ChEn 3603 – Mass Transfer & Separations

Midterm 2 will be held on Friday, March 24.  Here is a copy of last year’s exam.


Administrative Information

  • Meeting times: MWF 8:35-9:25, WEB L104.
  • Text Book (required): Separation Process Principles, 3rd or 4th edition, by Seader, Henley & Roper.
  • Instructor: , Associate Professor of Chemical Engineering
    • Office location: INSCC 360
    • Office hours: I do not hold formal office hours. I have an open-door policy and I am willing to meet with you any time that I am in my office. Alternatively, follow this link to set an appointment.
    • Phone: (801) 585-1246
  • Teaching Assistants:
  • Help hours will be held in INSCC 345 on the following days/times:
    • Mondays 1-2:50 PM (Josh)
    • Tuesdays 9-10 AM (Jake)
    • Tuesdays 12-2 PM (Jake)
    • Wednesdays 4-5 PM (Erick)
    • Thursdays 11-12 (Erick)
    • Fridays 1-2 PM (Josh)
    • Fridays 2-3 PM (Erick)

Getting Help:

  • Feel free to contact Prof. Sutherland or one of the TAs directly. Or you can email  for help as well.

Course objectives & topics:

  1. Mass transfer:
    • Integral and differential mass/mole balances.
    • Fick’s first and second laws for binary mass transfer.
    • Mass transfer in turbulent flow.  Film theory models.
  2. Single equilibrium stage operations:
    • Gibb’s phase rule & degrees of freedom.
    • Binary vapor-liquid equilibrium.
    • T-x-y diagrams.
    • Azeotropes.
    • Multicomponent flash calculations & the Rachford-Rice equation.
    • Ternary liquid-liquid systems.
  3. Absorption & Stripping:
    • Minimum flowrate, Number of equilibrium stages.
    • Stage efficiency.
    • Packed columns.
  4. Binary Continuous Distillation:
    • McCabe-Thiele method.
    • Design considerations: feed stage location, minimum reflux/boilup ratio, minimum number of stages.
  5. Binary batch distillation
  6. Adsorption:
    • Properties of adsorpents.
    • Isotherms – models for adsorption.

Teaching Philosophy:

I assume that you are here to learn. I will do my best to help you achieve that goal. However, learning is primarily your responsibility. You should come to class prepared to participate in the lecture and ask questions. I am happy to meet with you outside of class to discuss questions you have. I also try to respond to email in a timely manner when possible.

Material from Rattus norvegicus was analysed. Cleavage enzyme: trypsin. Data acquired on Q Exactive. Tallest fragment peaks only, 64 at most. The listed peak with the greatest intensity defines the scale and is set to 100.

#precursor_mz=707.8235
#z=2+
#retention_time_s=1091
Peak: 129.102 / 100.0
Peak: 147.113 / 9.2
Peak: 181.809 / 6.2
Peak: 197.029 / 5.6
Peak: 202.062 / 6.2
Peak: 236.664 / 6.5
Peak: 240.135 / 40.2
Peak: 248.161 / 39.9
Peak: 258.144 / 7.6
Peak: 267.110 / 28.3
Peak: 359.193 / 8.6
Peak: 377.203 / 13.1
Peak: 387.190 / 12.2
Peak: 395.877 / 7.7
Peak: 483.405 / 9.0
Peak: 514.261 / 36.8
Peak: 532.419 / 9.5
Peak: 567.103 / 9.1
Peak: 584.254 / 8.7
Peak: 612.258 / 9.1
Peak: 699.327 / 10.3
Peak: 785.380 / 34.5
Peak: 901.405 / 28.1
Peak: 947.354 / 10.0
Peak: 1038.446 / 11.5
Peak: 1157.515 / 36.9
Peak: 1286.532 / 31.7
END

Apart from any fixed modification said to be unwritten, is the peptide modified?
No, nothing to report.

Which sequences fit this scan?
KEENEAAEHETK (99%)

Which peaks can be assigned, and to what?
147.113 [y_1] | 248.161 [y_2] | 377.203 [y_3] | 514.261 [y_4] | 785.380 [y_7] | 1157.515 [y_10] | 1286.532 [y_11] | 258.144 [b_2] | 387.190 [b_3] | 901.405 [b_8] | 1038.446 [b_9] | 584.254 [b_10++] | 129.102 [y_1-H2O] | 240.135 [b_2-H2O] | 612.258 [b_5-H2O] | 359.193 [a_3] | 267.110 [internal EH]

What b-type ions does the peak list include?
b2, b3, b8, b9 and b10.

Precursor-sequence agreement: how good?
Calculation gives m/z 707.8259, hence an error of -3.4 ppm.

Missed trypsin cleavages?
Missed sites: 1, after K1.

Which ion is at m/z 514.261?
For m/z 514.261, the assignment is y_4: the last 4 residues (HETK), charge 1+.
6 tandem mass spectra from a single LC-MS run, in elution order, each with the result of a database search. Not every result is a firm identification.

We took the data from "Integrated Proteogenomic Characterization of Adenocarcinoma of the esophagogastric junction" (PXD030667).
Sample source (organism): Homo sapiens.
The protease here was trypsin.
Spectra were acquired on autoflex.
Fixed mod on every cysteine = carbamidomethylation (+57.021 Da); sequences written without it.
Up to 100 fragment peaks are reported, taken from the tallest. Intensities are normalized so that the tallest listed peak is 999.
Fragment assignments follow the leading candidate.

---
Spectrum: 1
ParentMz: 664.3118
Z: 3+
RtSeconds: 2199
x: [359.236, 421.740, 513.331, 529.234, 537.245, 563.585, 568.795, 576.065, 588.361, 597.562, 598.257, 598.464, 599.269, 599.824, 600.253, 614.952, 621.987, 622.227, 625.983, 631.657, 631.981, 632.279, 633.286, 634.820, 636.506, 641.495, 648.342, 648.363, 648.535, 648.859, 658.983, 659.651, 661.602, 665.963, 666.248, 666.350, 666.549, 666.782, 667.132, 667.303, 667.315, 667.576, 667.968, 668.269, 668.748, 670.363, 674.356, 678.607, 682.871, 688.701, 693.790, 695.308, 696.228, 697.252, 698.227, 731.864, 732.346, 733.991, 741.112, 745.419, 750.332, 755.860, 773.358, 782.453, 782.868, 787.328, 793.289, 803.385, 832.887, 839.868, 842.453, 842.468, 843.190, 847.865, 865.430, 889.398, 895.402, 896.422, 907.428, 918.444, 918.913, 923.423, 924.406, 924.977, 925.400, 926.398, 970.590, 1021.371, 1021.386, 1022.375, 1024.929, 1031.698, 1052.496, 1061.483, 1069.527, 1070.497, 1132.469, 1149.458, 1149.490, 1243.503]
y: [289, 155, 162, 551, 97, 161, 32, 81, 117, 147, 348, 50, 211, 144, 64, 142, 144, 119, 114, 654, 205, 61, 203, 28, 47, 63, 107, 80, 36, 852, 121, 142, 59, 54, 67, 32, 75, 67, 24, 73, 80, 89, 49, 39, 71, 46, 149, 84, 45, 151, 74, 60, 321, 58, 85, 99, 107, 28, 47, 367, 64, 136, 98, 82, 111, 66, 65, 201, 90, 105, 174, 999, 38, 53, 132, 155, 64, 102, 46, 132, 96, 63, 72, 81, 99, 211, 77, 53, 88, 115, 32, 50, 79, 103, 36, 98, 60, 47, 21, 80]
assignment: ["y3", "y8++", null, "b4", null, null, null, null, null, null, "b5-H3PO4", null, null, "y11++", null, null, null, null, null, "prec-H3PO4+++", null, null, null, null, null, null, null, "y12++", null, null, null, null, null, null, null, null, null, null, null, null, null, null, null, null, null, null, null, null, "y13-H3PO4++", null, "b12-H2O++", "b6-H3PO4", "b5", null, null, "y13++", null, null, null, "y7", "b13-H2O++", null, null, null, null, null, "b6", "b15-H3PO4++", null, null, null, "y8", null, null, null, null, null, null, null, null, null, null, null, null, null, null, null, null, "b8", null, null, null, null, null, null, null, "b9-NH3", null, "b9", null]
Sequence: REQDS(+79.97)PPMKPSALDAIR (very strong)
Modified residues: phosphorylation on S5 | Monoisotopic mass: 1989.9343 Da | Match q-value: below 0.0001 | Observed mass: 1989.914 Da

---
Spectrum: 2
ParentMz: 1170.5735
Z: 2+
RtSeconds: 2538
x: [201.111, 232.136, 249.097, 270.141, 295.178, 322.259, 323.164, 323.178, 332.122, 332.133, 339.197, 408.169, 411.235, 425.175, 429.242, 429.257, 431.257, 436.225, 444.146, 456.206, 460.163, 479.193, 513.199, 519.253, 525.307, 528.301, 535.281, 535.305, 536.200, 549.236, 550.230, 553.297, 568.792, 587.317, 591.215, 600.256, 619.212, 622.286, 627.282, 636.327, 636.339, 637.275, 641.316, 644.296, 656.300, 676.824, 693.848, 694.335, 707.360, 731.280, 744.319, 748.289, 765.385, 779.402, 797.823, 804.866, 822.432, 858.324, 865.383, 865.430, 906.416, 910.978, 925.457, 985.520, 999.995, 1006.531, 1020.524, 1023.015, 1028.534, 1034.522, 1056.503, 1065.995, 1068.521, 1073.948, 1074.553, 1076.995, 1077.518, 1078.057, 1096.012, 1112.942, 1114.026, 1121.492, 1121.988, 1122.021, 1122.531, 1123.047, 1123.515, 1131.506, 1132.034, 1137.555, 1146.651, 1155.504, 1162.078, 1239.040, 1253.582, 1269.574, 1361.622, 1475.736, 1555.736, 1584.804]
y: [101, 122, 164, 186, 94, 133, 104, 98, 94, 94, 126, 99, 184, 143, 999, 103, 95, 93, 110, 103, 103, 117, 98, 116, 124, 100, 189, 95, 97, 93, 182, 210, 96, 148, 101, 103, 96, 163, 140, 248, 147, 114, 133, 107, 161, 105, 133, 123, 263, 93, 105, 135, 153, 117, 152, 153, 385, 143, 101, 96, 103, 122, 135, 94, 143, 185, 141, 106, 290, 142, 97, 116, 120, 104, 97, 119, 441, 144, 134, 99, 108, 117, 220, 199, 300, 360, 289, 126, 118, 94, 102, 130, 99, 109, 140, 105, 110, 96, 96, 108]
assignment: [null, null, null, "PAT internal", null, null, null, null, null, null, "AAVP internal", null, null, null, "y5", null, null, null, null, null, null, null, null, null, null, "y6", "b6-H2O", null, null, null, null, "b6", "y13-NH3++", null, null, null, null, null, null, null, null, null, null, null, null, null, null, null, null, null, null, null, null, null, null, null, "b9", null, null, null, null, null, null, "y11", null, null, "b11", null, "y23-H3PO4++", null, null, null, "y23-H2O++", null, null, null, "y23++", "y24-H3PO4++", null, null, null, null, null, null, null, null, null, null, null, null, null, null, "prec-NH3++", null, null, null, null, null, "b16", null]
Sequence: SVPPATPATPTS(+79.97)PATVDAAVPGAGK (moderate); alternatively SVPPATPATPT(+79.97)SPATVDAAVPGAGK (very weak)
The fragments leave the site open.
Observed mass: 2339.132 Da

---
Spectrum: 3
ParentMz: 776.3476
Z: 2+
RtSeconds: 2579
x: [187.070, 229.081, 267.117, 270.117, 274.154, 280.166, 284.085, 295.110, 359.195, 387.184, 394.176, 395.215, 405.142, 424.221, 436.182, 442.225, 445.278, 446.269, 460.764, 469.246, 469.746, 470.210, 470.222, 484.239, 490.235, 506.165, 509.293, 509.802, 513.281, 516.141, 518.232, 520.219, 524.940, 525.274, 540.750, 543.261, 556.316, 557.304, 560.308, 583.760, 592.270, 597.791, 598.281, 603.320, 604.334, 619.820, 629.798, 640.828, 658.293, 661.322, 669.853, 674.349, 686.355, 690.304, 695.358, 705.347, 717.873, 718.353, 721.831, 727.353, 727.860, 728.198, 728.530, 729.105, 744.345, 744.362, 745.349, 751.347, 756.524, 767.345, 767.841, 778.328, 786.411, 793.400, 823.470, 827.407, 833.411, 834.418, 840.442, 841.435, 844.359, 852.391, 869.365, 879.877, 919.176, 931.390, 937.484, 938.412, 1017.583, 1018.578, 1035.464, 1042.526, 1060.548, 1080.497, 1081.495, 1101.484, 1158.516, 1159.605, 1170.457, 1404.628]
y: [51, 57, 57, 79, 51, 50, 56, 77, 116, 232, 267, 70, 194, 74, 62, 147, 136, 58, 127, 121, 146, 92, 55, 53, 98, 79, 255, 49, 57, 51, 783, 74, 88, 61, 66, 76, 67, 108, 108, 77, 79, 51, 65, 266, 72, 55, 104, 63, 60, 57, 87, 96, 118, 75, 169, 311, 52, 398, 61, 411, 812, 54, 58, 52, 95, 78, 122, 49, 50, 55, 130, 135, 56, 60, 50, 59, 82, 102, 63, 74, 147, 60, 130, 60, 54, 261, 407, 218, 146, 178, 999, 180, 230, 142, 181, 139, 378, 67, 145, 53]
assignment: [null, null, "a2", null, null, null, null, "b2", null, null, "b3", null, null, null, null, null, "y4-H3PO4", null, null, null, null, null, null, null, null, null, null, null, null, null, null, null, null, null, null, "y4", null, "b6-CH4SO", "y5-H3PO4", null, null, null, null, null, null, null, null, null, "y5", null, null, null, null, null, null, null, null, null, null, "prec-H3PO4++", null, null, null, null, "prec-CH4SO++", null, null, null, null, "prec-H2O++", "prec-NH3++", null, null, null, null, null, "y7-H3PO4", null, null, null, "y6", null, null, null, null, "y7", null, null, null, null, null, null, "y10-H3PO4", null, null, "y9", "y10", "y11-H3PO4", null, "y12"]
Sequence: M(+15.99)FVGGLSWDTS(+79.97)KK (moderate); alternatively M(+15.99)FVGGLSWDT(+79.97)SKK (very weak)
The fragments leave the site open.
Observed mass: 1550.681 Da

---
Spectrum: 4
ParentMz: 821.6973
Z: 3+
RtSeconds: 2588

In addition to the course website, I will use email regularly to send information to the class. You must have a valid university of utah email address for all correspondence in this class, as outlined by the university’s policy.  If you prefer to use other email addresses, please set up a forward from your umail account (see here for instructions).


Homework is designed to provide you with the opportunity to solidify concepts discussed in class. Homework assignments will typically require you to assimilate several concepts to solve a problem. I do this purposely, since I believe that this will help you to learn problem solving skills that will be crucial to your success as an engineer.

Homework assignments will be posted on the homework page of the course web site.

Solutions will be posted on the class web site shortly after the due date.

I strongly encourage you to work together on homework assignments. Discuss the problem and your solution approaches with each other. However, you must submit your own work. Copying others’ work is plagiarism and will not be tolerated. Consequences of cheating and plagiarism include failure of homework assignments, failure of this class, and possibly dismissal from the chemical engineering program.

Homework assignments must be submitted electronically via the course web page. You should write a report describing the problem, your solution, and presenting your results. Submit your report in PDF format. Any Excel or Matlab files that you used to solve the homework problem should also be submitted with your solution. For more information, see the Homework page.

Grading policy

  • 25% Homework
  • 5% quizzes
  • 16.7% each midterm (three midterms)
  • 20% Final

Grades will be assigned on the following scale, normalized to the highest student in the class:

  • 92: A,  89: A-
  • 86: B+,  81: B,  78: B-
  • 75: C+,  69: C,  65: C-
  • 61: D+,  55: D,  50: D-

I reserve the right to adjust this scale downward if I deem it necessary.

Addressing Sexual Misconduct

Title IX makes it clear that violence and harassment based on sex and gender (which includes sexual orientation and gender identity/expression) is a Civil Rights offense subject to the same kinds of accountability and the same kinds of support applied to offenses against other protected categories such as race, national origin, color, religion, age, status as a person with a disability, veteran’s status or genetic information. If you or someone you know has been harassed or assaulted, you are encouraged to report it to the Title IX Coordinator in the Office of Equal Opportunity and Affirmative Action, 135 Park Building, 801-581-8365, or the Office of the Dean of Students, 270 Union Building, 801-581-7066. For support and confidential consultation, contact the Center for Student Wellness, 426 SSB, 801-581-7776. To report to the police, contact the Department of Public Safety, 801-585-2677(COPS).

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